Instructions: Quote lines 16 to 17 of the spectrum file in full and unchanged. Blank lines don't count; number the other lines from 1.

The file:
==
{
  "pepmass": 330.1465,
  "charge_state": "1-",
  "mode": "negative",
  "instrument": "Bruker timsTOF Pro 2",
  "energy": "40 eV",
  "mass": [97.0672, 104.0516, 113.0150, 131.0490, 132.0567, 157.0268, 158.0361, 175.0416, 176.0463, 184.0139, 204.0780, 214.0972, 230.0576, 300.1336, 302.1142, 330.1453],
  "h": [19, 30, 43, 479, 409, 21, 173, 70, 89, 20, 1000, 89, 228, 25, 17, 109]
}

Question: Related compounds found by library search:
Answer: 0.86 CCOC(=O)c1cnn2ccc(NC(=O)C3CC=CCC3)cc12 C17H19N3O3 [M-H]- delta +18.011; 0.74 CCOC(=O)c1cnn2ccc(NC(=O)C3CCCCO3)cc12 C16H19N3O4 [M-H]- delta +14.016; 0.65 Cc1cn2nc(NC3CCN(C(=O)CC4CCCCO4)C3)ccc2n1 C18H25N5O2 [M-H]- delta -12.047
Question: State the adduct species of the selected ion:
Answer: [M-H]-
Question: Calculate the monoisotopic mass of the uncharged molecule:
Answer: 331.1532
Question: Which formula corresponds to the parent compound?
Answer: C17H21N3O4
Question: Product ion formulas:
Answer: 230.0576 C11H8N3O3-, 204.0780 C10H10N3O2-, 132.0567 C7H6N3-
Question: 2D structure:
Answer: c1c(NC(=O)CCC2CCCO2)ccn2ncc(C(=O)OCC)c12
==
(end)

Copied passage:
Question: Which formula corresponds to the parent compound?
Answer: C17H21N3O4